Tashina navigates the edge of two worlds and developed fluidity between the two: the small town Native girl from the rez and the city cosmopolitan, now in New York City. Her work is the raw edges, at the where those two worlds meet. The attention to each space, the blessing to move about these spaces, but also the dangerousness that exists of power on the rez and the western world separately and combined. At the limit of each, there in the middle is where she doesn’t entirely feel apart. Representing that rawness, her own uncensored truth, and purposeful imperfections is distinct in all creations.
The Celebration of the Lack of Men in my Life
After thinking about the one day this kid project and now celebrations, I immediately thought of the milestones I have accomplished and the relationship that surrounds me in celebrations when celebrating those completed steps in my life. My project will celebrate the moments and people who have created me and defined me. Particularly the men who have entered my life briefly and in celebratory style thank them through short narratives. Their essence and presence although short-lived or not well known will be captured in small books, the cover adorned in my cultural medicines. As a Native American, our four medicines mean holistic healing and I want the books, although tragic and bitter, to represent that similar hope, a healing journey.
Tobacco, Cedar, Sage, Sweetgrass, Copper, Paper, Acrylic
7" x 4.5"
Seven chiffon pieces to hold the seven women of my inner circle of strength and struggle, woven elegance and damage. My cousins, aunties, sisters, and mother dressed across from deep frozen waters of Lake Superior in Zeba, MI where my mother and aunties grew up. We did our makeup together and I made sure to bring an immense collection of my own jewelry, which anything they wore they were able to have after. An offering for their time and help in the project. My poems and short proses adorning the woman who raised me and the future generations, we too, will one day effect.
My mother’s handwriting was such an important piece, representing a thread between all the pieces. She is similar in the way, a thread that ties us together. The Ojibwe floral layer is the bond between the women, but my mother’s words, some in Ojibwe, are the realistic spots creating a decolonized version of the map, a fabric framework of place. A bit of her being, reclaiming her voice.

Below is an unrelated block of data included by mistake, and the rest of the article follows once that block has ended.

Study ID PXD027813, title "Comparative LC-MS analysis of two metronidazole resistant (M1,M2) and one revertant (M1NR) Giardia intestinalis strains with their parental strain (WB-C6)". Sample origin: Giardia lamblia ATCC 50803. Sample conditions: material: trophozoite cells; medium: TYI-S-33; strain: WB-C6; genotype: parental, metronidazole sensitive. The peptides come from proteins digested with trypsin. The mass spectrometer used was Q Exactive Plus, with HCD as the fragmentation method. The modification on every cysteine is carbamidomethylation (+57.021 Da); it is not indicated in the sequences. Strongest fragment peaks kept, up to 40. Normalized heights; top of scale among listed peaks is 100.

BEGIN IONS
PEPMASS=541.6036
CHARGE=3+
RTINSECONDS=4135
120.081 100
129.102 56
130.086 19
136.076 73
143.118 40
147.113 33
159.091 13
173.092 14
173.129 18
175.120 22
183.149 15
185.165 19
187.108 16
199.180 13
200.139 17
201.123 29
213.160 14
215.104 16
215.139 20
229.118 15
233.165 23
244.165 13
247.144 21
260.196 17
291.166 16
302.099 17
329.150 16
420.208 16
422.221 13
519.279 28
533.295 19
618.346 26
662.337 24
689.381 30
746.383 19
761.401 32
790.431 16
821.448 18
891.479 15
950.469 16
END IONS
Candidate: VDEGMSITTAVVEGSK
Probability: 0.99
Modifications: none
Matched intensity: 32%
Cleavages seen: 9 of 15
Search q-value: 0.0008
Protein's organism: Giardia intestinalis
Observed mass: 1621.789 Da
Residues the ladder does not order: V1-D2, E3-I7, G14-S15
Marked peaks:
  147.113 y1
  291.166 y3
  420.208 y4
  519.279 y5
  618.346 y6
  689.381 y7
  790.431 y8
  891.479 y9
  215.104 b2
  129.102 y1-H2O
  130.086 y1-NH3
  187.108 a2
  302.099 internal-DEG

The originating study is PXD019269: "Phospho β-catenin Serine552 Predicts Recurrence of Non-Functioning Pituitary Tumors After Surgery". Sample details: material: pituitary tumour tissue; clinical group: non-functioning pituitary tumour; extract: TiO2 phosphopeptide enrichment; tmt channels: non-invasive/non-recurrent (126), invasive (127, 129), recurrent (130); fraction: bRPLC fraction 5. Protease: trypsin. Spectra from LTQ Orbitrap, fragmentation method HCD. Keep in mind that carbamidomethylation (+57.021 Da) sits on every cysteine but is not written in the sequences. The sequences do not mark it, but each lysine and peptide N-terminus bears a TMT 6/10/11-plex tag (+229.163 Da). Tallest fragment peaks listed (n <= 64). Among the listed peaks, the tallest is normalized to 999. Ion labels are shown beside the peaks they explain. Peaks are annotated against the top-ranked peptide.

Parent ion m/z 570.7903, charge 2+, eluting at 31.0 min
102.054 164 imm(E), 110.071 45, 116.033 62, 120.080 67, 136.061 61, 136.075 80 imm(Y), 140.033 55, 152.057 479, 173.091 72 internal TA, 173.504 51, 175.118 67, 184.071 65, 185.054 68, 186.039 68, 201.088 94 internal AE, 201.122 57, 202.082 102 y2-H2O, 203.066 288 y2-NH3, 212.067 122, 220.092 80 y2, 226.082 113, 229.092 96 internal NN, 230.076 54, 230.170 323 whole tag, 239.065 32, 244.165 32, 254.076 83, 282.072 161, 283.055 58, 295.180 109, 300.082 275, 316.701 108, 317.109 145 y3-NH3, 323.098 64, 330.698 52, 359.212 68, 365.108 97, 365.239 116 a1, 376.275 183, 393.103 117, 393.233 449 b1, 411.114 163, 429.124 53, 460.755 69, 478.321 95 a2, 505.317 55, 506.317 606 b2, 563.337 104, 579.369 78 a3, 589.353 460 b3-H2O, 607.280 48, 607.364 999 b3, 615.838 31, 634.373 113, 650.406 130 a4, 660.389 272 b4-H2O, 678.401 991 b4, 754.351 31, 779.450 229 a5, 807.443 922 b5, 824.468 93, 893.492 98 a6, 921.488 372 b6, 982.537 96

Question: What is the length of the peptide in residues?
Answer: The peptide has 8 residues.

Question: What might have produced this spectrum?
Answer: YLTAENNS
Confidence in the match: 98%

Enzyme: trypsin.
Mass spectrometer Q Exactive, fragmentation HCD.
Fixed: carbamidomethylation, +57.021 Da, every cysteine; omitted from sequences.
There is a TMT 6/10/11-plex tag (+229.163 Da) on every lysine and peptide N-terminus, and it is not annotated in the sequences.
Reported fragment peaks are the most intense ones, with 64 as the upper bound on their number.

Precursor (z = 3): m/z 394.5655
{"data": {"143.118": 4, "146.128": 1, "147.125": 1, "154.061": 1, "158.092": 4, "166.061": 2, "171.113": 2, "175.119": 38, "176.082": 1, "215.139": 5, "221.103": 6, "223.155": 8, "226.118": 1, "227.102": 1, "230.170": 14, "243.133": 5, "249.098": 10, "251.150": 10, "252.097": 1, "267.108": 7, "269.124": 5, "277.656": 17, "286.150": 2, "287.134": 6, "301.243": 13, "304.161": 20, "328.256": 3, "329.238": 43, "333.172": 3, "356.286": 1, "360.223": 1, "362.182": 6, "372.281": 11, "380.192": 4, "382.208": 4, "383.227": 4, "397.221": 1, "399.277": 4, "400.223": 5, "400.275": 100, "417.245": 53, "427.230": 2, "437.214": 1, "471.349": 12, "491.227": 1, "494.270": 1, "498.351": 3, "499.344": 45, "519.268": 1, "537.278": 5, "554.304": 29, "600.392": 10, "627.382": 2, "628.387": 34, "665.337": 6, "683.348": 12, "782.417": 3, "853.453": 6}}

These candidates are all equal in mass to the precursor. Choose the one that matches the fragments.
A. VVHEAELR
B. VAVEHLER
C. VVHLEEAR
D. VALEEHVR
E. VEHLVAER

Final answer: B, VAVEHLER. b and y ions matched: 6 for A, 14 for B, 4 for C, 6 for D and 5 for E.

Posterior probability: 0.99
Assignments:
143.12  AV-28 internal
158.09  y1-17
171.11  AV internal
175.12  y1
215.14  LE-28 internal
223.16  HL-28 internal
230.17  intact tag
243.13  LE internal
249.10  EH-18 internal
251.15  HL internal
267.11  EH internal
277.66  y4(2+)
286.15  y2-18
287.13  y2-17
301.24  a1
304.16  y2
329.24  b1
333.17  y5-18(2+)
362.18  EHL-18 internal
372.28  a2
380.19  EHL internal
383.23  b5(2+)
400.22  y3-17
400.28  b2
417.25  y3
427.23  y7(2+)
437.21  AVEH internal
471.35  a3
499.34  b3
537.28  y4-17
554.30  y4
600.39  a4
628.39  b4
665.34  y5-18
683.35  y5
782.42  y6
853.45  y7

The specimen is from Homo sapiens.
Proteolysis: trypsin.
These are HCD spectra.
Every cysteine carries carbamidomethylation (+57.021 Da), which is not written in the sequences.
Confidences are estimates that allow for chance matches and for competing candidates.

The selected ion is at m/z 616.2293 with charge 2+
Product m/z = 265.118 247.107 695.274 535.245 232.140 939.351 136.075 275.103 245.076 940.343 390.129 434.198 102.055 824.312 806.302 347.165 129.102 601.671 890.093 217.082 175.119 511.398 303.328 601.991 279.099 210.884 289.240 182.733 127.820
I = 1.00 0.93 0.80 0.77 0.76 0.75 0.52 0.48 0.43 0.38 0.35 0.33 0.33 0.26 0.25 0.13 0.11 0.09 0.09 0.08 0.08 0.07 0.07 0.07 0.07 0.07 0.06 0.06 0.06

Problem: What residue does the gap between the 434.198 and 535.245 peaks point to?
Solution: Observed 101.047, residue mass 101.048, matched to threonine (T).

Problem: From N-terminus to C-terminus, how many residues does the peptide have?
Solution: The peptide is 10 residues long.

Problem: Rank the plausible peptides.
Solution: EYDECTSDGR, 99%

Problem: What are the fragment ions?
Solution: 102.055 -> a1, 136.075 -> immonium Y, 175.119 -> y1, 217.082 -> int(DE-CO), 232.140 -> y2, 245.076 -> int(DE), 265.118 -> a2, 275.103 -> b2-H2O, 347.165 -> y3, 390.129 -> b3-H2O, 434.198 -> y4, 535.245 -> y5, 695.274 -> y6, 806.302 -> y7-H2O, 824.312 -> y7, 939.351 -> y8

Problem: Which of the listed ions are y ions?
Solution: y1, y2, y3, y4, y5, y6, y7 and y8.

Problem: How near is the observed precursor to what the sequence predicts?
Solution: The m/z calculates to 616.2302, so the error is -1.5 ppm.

I amplify, disguise and share the complex narratives of hurt and hope with stacked layers, to beautifully burden the viewer. The reader is forced to look deeper. A strategic transparency the viewer will have to work for. Every part is intentions.
27" x 18"
Voices - Indigeneity in NYC
Kimmel Center of New York University
New York City, NY
March - September 2019
Four Medicine Medallion
Asemaa. Tobacco. Giizhik. Cedar.
Mashkodewashk. Sage. Wiingashk. Sweet Grass.
Although ceremonies differ from First Nation to First Nation, basic beliefs remain similar. Our medicine bundles carry sacred knowledge and contain ingredients to spiritual well being. These powerful religious objects represent faith in a tangible way and transcend into modernity through cultural exchange and societal development. Traditional Healing is the restoring of balance to the mind, body, spirit and emotions. There needs to be harmony and balance in us just as there is in all of Creation. When you start on a healing journey, you are making a commitment to help yourself, your family and your community. Great respect is shown for the plants that are used in this specific healing. The "Four Medicines Medallion" is an embellishment that contributes to the physical act of finding faith in a time when cultural identities are becoming blurry. The unique medicine pouch is a bicultural composite of an exchange and revamped further to a multifaceted object set into today’s medicinal context. There is a need for cultural support in our new contemporary setting and this pedant defines that.
Tobacco, Cedar, Sage, Sweetgrass, Leather, Acrylic
3" x 9"
Mujeres de Maiz Annual Visual Art Exhibit at
March 9 – April 5, 2019
Los Angeles, CA
Language: The Human Quintessence
The centerpiece of our collection is a large mural on our fourth floor. Mark Tucker, Art Director for a neighborhood student program, the Lloyd Hall Scholars Program, and founder of Festifools, a popular local event, invited students to design and create a 1,235-square foot mural. This mural is now installed in the 4th Floor Atrium at Palmer Commons, a location visible from many positions both inside and outside the building. Tucker explains that in designing the mural, several students were guided by the theme of language. More importantly, though, all of the students who created this mural “exercised their visual language skills throughout.” The title of the mural, 'Language: The Quintessence,' reflects this focus. The vibrant mural provides a creative and transformative ambiance in one of our favorite spots in our building and is one of our most ambitious and striking examples of community-based student work.
Acrylic Paint on Canvas
1,235 square foot
Palmer Commons of University of Michigan
Ann Arbor, MI
Winter 2012 - Present